Dr. Ali has credentials and contacts that will help him land a lucrative, foreign career with minimal effort, something that most people in Pakistan will sell an arm and a leg for. It always intrigued me what forced him to stay in Pakistan when everybody else was dreaming of a foreign yatra, especially when he had had a taste of ‘luxury’ by living in USA for more than 5 years. I once put forth the question to him to which he replied: ‘We cannot do our bit in changing the system unless we are *in* the system. *We* are the system’.
Though this is exactly what my previous discussion implies, Dr. Ali is not an angel. There might be some shortcomings, but they tend to fade into the background when put in the context of his larger person.
I was perhaps the last student Dr. Ali directly supervised. He did not renew his job contract with NUST when it expired in 2011. This was his official remark, but to us students it meant that he had resigned from NUST. Though it was in the air for a while, I was very sad the day the news became official. His resignation did not affect me in any way as we continued to work together, and I was not taking any course from him any way. Yet, I was so very sad. It seemed to me as if Ghani Khan’s Reidi Gul had traded his cherished desert for the gardens of Iran. Dr. Ali had started his own company which was keeping him too busy to conitnue to teach. The last time we met, I categorically asked him why he had stopped teaching, to which he replied: ‘I did not find the kind of research I was pursuing exciting any more; if you do not find something exciting, you should not do it. It was too monotonous, the same cycle of fighting for funds, publishing papers year after year’. I told him that I was not apprehensive about the publication aspect of his decision, my main concern was the opportunity for personal development that students would miss if he leaves. He said that he also misses interacting with students and intends to teach a course as private faculty at some point (when his schedule permits). After that, he went quiet for some time. When he spoke again, he had that familiar shine in his eyes: ‘But you do know that all my plans converge to one final goal. We are getting there, aren’t we?’.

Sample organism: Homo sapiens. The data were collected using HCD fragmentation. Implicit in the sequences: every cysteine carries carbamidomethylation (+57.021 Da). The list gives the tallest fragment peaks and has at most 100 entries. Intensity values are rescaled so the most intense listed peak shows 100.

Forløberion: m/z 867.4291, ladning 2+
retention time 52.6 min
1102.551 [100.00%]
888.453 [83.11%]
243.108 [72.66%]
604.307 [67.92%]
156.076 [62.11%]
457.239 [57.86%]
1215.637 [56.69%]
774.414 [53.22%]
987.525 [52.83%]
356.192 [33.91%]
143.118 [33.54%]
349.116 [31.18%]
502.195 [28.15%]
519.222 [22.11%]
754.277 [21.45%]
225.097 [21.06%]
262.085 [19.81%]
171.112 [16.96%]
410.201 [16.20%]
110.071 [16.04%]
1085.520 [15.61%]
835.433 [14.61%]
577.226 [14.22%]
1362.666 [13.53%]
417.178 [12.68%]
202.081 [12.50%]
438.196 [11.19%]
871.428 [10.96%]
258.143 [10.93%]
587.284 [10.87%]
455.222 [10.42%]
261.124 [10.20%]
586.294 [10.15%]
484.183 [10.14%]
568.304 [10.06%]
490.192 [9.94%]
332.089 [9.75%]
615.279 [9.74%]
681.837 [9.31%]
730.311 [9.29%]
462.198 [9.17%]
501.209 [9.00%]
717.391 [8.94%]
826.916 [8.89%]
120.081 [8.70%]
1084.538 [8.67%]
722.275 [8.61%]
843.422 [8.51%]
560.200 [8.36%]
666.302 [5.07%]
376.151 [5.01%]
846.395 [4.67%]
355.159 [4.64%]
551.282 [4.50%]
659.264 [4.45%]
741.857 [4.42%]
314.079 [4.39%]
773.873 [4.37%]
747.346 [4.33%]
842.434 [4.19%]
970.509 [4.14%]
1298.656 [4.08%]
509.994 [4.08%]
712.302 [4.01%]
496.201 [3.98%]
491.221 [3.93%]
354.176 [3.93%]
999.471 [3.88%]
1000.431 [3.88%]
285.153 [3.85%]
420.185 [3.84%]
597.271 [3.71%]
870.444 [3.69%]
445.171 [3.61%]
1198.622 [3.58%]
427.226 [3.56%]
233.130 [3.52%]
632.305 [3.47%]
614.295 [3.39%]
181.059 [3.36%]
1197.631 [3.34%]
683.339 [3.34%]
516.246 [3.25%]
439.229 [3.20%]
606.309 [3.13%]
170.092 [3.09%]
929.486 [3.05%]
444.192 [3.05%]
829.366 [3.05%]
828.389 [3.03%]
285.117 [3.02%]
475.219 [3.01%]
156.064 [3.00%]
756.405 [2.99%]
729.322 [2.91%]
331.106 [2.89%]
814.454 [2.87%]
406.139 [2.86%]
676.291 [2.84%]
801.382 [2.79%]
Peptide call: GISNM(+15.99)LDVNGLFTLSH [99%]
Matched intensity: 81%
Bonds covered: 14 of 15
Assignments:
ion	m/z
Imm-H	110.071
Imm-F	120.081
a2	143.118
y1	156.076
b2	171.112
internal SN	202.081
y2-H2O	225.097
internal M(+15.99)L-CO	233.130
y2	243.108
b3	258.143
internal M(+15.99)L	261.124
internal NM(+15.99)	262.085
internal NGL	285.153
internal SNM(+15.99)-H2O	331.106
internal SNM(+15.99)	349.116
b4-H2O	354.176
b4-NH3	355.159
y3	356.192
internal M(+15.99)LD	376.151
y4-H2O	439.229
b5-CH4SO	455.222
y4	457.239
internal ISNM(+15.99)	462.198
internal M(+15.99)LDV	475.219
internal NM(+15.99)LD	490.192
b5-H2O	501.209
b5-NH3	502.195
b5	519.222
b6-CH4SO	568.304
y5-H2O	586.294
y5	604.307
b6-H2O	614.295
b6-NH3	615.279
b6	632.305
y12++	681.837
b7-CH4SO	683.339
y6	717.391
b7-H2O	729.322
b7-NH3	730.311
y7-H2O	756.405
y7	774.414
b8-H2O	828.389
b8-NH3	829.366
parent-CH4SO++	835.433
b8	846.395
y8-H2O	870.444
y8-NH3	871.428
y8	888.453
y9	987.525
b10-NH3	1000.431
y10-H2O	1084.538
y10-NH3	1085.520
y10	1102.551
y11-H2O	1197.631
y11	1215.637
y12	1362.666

He was right. I know his ‘big goal’ and so do some of his students, but we are not supposed to say so I won’t reveal much about it except that it is related to education. Robert H. Schuller said: ‘You can often measure a person by the size of his dream’. Going by that definition, Dr. Ali is nothing short of a giant for me and all his students. God bless you, Sir, and many thanks.